Here’s the thumbnail version. Abraham and Sarah are married, but they can’t conceive. So, Abraham takes one of his servant girls, Hagar, and has her bear him a child. Hagar gives birth to a son, Ishmael. Now what is wonderful about this story so far, and something that speaks to G_D’s grace, is that even though Hagar is a foreigner, meaning that Ishmael is not of a “pure bloodline”, everyone is considered family at this point. That is until another miracle happens and Sarah does conceive. She bears a son, Isaac. Now there’s tension. And there’s jealousy. And there’s weakness. No one in the family system of Abraham and Sarah stands up for Ishmael. And Abraham and Sarah choose, of their own free will, to cast out Hagar and Ishmael into the desert to fend for themselves. At this point, G_D intervenes. G_D promises that G_D will also make a great nation out of Ishmael. And during their exile, the exile of Hagar and Ishmael, G_D protects them by providing a well for water. Historians believe that the bloodline of Ishmael is the bloodline at the root of the Muslim faith. Look at that – right there in the Bible. Muslims, Jews and Christians (by the time you get to the Pentecost event) all coming from the same seed. All choosing by human free will to continue waging war against each other. Now that’s a tough pill to swallow. It doesn’t get more stuck than that.
The message that I would like you to retain in this story is found in the title of this reflection: God cares for those who are outcast. We are called to repair our human failings. And the lesson that I would like you to retain is this: The only way for us to repair our human failings is to find a way to care for those who are outcast. Key to understanding this is that we are all connected, just like Abraham’s family. Can you imagine how different the world might be if Abraham had not cast out Hagar and Ishmael and the family had found a way to make it work. Think about the damage done because people had allowed their souls to be stuck. I can’t help but feel that this story was told, not just for the sake of history, but as a cautionary tale. My guess is that the tensions between Ishmael and Isaac continued for generations upon generations. In fact, history did repeat itself as Isaac’s two sons, Jacob and Esau, also had conflict and Esau was also cast out, perhaps joining the family of his half uncle Ishmael. Permit me to repeat the lesson again: The only way for us to repair our human failings is to find a way to care for those who are outcast. Key to understanding this is that we are all connected. The implication then, is that we receive and we offer support. To repeat a well-worn phrase, we “pay it forward”. When we do this, we experience the Grace that Hagar must have felt when she first saw that well in the desert.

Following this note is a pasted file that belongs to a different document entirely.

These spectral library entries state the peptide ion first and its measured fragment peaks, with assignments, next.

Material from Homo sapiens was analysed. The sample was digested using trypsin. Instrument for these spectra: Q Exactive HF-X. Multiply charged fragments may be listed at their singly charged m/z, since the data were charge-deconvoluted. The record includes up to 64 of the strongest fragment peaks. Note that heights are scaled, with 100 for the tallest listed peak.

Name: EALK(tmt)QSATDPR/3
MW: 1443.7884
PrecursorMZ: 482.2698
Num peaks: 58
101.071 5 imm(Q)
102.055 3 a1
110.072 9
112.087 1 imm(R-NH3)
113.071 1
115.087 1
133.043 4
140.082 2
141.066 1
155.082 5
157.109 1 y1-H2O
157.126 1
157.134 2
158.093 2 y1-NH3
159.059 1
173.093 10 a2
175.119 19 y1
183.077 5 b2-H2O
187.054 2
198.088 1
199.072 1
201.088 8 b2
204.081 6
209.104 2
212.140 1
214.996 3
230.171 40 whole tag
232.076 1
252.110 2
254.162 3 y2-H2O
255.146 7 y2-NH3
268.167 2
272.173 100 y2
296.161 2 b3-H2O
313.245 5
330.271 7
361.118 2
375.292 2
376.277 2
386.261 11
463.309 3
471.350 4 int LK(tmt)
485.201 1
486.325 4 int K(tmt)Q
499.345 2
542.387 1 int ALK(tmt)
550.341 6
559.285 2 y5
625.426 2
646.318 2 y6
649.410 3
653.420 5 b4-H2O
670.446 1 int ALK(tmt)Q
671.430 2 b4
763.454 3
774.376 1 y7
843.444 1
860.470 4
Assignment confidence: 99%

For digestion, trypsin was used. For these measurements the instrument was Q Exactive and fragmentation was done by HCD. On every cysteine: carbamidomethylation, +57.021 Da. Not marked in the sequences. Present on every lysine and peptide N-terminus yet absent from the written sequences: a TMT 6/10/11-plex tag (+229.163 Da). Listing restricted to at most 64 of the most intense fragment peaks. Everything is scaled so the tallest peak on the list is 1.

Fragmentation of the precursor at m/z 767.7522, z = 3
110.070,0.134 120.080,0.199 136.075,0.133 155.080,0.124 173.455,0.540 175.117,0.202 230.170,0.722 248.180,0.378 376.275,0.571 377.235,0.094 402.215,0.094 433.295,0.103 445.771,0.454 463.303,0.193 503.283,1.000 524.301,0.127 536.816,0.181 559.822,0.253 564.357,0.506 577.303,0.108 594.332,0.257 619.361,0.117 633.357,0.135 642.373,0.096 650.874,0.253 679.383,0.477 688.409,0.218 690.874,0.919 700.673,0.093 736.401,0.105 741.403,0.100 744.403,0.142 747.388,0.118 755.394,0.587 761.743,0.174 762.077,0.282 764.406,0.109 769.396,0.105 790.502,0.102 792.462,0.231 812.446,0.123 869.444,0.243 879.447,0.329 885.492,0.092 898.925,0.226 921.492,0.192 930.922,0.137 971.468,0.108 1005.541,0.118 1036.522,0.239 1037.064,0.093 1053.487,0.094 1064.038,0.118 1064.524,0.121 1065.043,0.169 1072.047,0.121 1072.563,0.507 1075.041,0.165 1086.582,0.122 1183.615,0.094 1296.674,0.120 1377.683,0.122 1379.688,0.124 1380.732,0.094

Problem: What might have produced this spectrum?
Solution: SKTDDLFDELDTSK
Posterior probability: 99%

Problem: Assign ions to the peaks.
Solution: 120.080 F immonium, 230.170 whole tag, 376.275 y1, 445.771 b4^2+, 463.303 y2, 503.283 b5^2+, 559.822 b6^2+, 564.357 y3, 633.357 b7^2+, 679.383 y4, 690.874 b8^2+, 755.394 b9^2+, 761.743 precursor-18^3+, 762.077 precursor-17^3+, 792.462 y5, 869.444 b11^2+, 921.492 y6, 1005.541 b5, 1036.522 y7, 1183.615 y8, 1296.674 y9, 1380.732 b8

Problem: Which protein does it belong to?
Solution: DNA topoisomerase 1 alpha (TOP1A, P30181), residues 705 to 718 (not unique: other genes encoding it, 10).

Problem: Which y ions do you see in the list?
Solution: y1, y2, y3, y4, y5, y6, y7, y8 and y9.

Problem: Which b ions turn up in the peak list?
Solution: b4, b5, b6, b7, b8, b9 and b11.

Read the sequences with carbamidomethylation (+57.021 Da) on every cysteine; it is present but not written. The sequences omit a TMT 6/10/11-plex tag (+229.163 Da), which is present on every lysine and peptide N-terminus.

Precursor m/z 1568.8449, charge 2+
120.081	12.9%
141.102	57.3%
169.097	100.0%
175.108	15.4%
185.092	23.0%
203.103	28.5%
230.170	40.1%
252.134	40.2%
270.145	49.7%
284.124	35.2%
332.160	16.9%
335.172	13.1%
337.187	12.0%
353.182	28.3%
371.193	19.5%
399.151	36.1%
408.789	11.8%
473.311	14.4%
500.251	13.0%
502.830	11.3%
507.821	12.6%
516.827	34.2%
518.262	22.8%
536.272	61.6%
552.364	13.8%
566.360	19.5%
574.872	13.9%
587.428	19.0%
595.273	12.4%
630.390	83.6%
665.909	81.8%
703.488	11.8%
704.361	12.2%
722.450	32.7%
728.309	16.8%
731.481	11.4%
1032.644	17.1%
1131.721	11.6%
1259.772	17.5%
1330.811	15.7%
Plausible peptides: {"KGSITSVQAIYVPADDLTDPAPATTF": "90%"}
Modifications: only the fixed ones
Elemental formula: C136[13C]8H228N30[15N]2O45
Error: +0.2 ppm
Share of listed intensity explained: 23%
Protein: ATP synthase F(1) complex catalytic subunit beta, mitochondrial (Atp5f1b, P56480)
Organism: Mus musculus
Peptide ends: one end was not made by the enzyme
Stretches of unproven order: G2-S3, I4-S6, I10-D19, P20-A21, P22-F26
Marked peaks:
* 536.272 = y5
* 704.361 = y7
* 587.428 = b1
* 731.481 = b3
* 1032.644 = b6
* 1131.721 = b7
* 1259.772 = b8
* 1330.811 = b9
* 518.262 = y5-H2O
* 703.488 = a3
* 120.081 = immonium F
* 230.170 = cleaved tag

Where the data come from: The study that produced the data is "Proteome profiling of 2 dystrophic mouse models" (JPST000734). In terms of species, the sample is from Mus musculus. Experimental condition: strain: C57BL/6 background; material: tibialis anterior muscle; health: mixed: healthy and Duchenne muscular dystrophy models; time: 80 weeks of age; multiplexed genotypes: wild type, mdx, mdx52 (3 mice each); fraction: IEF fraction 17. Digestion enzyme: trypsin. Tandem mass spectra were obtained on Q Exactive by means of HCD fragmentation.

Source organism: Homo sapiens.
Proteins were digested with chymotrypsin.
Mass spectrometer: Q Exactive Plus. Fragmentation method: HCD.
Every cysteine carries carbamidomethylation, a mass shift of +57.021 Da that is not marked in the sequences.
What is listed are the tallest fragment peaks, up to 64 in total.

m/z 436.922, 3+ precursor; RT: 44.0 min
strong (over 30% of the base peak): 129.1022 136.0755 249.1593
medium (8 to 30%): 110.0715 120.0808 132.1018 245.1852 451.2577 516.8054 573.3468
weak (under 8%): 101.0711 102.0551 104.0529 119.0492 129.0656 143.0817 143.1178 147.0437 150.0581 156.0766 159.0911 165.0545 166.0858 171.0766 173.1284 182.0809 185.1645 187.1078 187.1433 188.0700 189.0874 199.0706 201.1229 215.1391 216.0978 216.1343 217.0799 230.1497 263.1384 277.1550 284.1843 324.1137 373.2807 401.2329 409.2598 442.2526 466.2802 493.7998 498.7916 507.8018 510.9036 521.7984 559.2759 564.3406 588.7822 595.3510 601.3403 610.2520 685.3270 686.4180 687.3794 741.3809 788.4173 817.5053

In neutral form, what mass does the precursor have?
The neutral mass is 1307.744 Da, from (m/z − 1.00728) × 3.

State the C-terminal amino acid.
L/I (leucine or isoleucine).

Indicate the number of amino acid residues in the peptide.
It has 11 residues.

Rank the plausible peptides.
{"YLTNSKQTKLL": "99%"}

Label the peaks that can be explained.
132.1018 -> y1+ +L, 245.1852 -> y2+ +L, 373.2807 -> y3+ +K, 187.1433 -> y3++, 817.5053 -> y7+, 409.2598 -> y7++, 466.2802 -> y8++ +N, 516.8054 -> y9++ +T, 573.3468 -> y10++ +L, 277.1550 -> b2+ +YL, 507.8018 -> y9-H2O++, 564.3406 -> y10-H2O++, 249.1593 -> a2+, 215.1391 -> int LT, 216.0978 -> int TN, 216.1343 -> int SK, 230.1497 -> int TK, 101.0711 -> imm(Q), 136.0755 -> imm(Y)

And so there you have it. At this point I am going to turn it over to you. I’d invite you to do two things.
The first is to go and read the story for yourself and place yourself in it. Maybe even place yourself in it by identifying with each character in it. How does the story speak to you and whether or not your soul is stuck or available? Does it change depending on the character you play in the story? Take a few days for that to settle.
The second is to return to your questions from the introduction. Do this after the few days of settling into the story. Have your answers changed? Are they the same? Is it a bit of both? I guess I should share with you now that we will be following this process through to the end of the series. I hope you enjoy the experience, just like reading a diary.
See you next week! In the meantime, … Be Blessed. Be a blessing.